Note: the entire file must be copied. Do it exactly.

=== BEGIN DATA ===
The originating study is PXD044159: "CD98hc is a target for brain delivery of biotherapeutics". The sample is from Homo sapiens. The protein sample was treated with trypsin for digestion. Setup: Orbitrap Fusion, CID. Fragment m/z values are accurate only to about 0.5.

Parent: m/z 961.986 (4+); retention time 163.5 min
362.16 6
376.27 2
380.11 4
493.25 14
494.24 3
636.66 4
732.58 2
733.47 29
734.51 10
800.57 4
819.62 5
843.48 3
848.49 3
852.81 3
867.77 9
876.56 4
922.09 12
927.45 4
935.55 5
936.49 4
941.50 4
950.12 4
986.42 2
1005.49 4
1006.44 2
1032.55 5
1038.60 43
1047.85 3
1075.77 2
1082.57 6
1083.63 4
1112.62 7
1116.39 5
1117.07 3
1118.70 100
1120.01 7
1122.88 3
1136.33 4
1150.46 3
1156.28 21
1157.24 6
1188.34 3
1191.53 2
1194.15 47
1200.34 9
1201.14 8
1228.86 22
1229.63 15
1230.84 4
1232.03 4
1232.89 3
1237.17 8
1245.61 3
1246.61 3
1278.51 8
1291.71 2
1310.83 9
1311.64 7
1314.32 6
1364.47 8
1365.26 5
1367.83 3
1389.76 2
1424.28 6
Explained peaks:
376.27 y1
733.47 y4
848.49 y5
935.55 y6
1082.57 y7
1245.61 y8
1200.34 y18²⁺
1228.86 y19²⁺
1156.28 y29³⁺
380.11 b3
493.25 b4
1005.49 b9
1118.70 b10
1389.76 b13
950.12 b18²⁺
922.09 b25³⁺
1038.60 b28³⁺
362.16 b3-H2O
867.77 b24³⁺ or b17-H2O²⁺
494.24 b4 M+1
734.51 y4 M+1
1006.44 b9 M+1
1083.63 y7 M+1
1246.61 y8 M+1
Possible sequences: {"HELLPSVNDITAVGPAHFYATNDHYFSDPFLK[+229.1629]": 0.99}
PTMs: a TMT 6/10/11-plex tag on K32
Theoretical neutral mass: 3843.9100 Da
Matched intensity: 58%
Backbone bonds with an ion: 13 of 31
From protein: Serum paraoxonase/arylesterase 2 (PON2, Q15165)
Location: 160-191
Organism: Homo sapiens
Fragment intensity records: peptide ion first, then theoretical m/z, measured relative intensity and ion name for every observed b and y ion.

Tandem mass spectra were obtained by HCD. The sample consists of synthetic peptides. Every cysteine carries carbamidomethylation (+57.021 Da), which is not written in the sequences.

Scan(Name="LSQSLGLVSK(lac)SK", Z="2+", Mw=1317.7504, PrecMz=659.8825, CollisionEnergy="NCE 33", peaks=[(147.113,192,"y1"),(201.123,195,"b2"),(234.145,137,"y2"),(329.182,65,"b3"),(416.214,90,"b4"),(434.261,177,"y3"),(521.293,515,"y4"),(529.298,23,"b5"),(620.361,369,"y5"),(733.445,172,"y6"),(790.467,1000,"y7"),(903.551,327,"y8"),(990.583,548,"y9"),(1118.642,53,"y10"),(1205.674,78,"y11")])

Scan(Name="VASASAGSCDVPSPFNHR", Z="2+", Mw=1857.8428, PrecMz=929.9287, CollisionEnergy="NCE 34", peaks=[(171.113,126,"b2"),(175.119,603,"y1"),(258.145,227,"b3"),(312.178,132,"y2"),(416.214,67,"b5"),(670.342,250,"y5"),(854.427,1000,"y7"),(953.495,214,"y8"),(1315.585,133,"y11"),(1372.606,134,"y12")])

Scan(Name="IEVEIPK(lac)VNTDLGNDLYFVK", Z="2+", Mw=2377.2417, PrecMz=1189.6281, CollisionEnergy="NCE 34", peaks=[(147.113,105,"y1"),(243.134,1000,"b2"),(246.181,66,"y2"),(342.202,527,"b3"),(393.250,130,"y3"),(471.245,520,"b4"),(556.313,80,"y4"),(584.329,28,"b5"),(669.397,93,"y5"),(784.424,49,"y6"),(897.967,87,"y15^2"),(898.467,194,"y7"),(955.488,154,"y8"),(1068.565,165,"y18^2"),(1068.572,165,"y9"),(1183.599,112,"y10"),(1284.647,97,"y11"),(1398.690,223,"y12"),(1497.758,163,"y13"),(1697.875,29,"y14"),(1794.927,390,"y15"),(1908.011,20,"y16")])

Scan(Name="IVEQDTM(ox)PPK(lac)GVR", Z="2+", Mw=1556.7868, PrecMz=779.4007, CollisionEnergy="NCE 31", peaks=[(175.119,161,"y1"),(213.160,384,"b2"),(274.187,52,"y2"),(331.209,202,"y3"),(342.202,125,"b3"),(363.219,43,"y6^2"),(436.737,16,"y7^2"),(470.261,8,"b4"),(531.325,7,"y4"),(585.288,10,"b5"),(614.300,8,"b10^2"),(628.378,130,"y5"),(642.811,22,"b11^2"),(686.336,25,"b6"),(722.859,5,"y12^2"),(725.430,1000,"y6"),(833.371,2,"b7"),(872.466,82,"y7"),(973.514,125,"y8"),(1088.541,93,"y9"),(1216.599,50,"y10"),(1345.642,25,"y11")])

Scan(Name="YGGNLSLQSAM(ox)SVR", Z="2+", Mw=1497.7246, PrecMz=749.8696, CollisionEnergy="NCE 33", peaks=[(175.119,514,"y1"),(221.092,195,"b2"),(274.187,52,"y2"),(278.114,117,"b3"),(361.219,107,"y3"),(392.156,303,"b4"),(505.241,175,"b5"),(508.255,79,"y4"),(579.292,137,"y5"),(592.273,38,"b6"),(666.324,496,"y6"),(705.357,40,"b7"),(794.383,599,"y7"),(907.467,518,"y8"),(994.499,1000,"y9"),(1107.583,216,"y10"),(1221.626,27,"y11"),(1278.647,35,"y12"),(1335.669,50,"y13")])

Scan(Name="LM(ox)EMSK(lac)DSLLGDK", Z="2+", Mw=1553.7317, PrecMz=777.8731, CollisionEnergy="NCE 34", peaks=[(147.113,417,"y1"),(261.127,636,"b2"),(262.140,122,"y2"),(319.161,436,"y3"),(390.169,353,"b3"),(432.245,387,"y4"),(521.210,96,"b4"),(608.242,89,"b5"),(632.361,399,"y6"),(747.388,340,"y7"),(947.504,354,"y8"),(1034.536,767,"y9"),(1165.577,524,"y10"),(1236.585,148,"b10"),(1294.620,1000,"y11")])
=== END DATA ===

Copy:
The originating study is PXD044159: "CD98hc is a target for brain delivery of biotherapeutics". The sample is from Homo sapiens. The protein sample was treated with trypsin for digestion. Setup: Orbitrap Fusion, CID. Fragment m/z values are accurate only to about 0.5.

Parent: m/z 961.986 (4+); retention time 163.5 min
362.16 6
376.27 2
380.11 4
493.25 14
494.24 3
636.66 4
732.58 2
733.47 29
734.51 10
800.57 4
819.62 5
843.48 3
848.49 3
852.81 3
867.77 9
876.56 4
922.09 12
927.45 4
935.55 5
936.49 4
941.50 4
950.12 4
986.42 2
1005.49 4
1006.44 2
1032.55 5
1038.60 43
1047.85 3
1075.77 2
1082.57 6
1083.63 4
1112.62 7
1116.39 5
1117.07 3
1118.70 100
1120.01 7
1122.88 3
1136.33 4
1150.46 3
1156.28 21
1157.24 6
1188.34 3
1191.53 2
1194.15 47
1200.34 9
1201.14 8
1228.86 22
1229.63 15
1230.84 4
1232.03 4
1232.89 3
1237.17 8
1245.61 3
1246.61 3
1278.51 8
1291.71 2
1310.83 9
1311.64 7
1314.32 6
1364.47 8
1365.26 5
1367.83 3
1389.76 2
1424.28 6
Explained peaks:
376.27 y1
733.47 y4
848.49 y5
935.55 y6
1082.57 y7
1245.61 y8
1200.34 y18²⁺
1228.86 y19²⁺
1156.28 y29³⁺
380.11 b3
493.25 b4
1005.49 b9
1118.70 b10
1389.76 b13
950.12 b18²⁺
922.09 b25³⁺
1038.60 b28³⁺
362.16 b3-H2O
867.77 b24³⁺ or b17-H2O²⁺
494.24 b4 M+1
734.51 y4 M+1
1006.44 b9 M+1
1083.63 y7 M+1
1246.61 y8 M+1
Possible sequences: {"HELLPSVNDITAVGPAHFYATNDHYFSDPFLK[+229.1629]": 0.99}
PTMs: a TMT 6/10/11-plex tag on K32
Theoretical neutral mass: 3843.9100 Da
Matched intensity: 58%
Backbone bonds with an ion: 13 of 31
From protein: Serum paraoxonase/arylesterase 2 (PON2, Q15165)
Location: 160-191
Organism: Homo sapiens
Fragment intensity records: peptide ion first, then theoretical m/z, measured relative intensity and ion name for every observed b and y ion.

Tandem mass spectra were obtained by HCD. The sample consists of synthetic peptides. Every cysteine carries carbamidomethylation (+57.021 Da), which is not written in the sequences.

Scan(Name="LSQSLGLVSK(lac)SK", Z="2+", Mw=1317.7504, PrecMz=659.8825, CollisionEnergy="NCE 33", peaks=[(147.113,192,"y1"),(201.123,195,"b2"),(234.145,137,"y2"),(329.182,65,"b3"),(416.214,90,"b4"),(434.261,177,"y3"),(521.293,515,"y4"),(529.298,23,"b5"),(620.361,369,"y5"),(733.445,172,"y6"),(790.467,1000,"y7"),(903.551,327,"y8"),(990.583,548,"y9"),(1118.642,53,"y10"),(1205.674,78,"y11")])

Scan(Name="VASASAGSCDVPSPFNHR", Z="2+", Mw=1857.8428, PrecMz=929.9287, CollisionEnergy="NCE 34", peaks=[(171.113,126,"b2"),(175.119,603,"y1"),(258.145,227,"b3"),(312.178,132,"y2"),(416.214,67,"b5"),(670.342,250,"y5"),(854.427,1000,"y7"),(953.495,214,"y8"),(1315.585,133,"y11"),(1372.606,134,"y12")])

Scan(Name="IEVEIPK(lac)VNTDLGNDLYFVK", Z="2+", Mw=2377.2417, PrecMz=1189.6281, CollisionEnergy="NCE 34", peaks=[(147.113,105,"y1"),(243.134,1000,"b2"),(246.181,66,"y2"),(342.202,527,"b3"),(393.250,130,"y3"),(471.245,520,"b4"),(556.313,80,"y4"),(584.329,28,"b5"),(669.397,93,"y5"),(784.424,49,"y6"),(897.967,87,"y15^2"),(898.467,194,"y7"),(955.488,154,"y8"),(1068.565,165,"y18^2"),(1068.572,165,"y9"),(1183.599,112,"y10"),(1284.647,97,"y11"),(1398.690,223,"y12"),(1497.758,163,"y13"),(1697.875,29,"y14"),(1794.927,390,"y15"),(1908.011,20,"y16")])

Scan(Name="IVEQDTM(ox)PPK(lac)GVR", Z="2+", Mw=1556.7868, PrecMz=779.4007, CollisionEnergy="NCE 31", peaks=[(175.119,161,"y1"),(213.160,384,"b2"),(274.187,52,"y2"),(331.209,202,"y3"),(342.202,125,"b3"),(363.219,43,"y6^2"),(436.737,16,"y7^2"),(470.261,8,"b4"),(531.325,7,"y4"),(585.288,10,"b5"),(614.300,8,"b10^2"),(628.378,130,"y5"),(642.811,22,"b11^2"),(686.336,25,"b6"),(722.859,5,"y12^2"),(725.430,1000,"y6"),(833.371,2,"b7"),(872.466,82,"y7"),(973.514,125,"y8"),(1088.541,93,"y9"),(1216.599,50,"y10"),(1345.642,25,"y11")])

Scan(Name="YGGNLSLQSAM(ox)SVR", Z="2+", Mw=1497.7246, PrecMz=749.8696, CollisionEnergy="NCE 33", peaks=[(175.119,514,"y1"),(221.092,195,"b2"),(274.187,52,"y2"),(278.114,117,"b3"),(361.219,107,"y3"),(392.156,303,"b4"),(505.241,175,"b5"),(508.255,79,"y4"),(579.292,137,"y5"),(592.273,38,"b6"),(666.324,496,"y6"),(705.357,40,"b7"),(794.383,599,"y7"),(907.467,518,"y8"),(994.499,1000,"y9"),(1107.583,216,"y10"),(1221.626,27,"y11"),(1278.647,35,"y12"),(1335.669,50,"y13")])

Scan(Name="LM(ox)EMSK(lac)DSLLGDK", Z="2+", Mw=1553.7317, PrecMz=777.8731, CollisionEnergy="NCE 34", peaks=[(147.113,417,"y1"),(261.127,636,"b2"),(262.140,122,"y2"),(319.161,436,"y3"),(390.169,353,"b3"),(432.245,387,"y4"),(521.210,96,"b4"),(608.242,89,"b5"),(632.361,399,"y6"),(747.388,340,"y7"),(947.504,354,"y8"),(1034.536,767,"y9"),(1165.577,524,"y10"),(1236.585,148,"b10"),(1294.620,1000,"y11")])